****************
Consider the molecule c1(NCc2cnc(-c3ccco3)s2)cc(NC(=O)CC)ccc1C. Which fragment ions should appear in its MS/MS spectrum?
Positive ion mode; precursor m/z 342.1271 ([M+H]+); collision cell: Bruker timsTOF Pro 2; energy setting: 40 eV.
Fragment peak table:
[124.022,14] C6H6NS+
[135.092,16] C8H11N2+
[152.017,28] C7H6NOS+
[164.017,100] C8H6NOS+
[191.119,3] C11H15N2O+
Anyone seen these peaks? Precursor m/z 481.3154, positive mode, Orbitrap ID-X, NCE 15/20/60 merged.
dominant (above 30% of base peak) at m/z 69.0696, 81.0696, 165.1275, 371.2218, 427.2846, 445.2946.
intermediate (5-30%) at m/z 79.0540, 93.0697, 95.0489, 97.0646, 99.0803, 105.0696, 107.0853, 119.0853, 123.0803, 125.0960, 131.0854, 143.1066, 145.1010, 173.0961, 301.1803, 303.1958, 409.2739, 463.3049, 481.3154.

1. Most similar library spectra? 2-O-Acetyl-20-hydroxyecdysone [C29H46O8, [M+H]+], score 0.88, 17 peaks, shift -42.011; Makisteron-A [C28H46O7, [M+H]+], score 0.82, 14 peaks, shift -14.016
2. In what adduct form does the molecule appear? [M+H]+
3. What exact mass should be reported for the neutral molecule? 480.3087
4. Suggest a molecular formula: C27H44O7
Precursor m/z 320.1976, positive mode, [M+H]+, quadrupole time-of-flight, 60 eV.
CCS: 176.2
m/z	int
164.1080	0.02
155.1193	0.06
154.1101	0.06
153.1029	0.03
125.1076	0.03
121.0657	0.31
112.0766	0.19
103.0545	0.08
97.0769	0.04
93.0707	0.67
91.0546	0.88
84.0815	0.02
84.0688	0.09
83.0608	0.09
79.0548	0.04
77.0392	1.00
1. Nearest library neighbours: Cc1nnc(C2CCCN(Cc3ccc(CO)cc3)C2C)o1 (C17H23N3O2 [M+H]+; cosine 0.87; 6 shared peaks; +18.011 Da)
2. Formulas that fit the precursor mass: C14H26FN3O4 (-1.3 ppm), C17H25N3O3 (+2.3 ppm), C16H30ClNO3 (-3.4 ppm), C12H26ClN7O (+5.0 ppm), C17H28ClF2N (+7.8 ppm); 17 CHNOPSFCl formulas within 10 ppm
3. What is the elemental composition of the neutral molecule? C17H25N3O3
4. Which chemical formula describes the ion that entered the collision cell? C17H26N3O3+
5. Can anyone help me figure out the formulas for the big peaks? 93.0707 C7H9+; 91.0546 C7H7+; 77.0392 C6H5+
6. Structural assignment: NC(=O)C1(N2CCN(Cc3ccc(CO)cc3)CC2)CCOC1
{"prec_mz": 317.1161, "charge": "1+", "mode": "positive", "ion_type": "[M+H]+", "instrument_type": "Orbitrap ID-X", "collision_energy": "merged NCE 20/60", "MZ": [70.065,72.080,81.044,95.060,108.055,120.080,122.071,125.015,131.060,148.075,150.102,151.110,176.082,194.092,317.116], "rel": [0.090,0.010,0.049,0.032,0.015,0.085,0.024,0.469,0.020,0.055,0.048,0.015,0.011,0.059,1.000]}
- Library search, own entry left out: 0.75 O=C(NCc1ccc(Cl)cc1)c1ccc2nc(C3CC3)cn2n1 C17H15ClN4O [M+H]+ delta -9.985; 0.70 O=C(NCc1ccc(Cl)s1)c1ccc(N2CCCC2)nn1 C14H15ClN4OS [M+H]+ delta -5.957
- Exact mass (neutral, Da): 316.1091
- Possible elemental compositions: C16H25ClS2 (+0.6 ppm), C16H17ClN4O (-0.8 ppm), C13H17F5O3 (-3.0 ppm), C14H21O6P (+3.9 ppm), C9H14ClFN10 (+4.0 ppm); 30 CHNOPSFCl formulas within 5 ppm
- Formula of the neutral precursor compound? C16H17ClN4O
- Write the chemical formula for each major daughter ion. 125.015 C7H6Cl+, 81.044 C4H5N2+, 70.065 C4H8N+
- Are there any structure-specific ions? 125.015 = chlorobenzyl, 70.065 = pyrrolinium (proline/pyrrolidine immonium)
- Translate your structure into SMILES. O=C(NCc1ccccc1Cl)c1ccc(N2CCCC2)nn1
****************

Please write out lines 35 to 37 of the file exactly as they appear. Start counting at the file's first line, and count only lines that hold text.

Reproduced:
1. Nearest library neighbours: Cc1nnc(C2CCCN(Cc3ccc(CO)cc3)C2C)o1 (C17H23N3O2 [M+H]+; cosine 0.87; 6 shared peaks; +18.011 Da)
2. Formulas that fit the precursor mass: C14H26FN3O4 (-1.3 ppm), C17H25N3O3 (+2.3 ppm), C16H30ClNO3 (-3.4 ppm), C12H26ClN7O (+5.0 ppm), C17H28ClF2N (+7.8 ppm); 17 CHNOPSFCl formulas within 10 ppm
3. What is the elemental composition of the neutral molecule? C17H25N3O3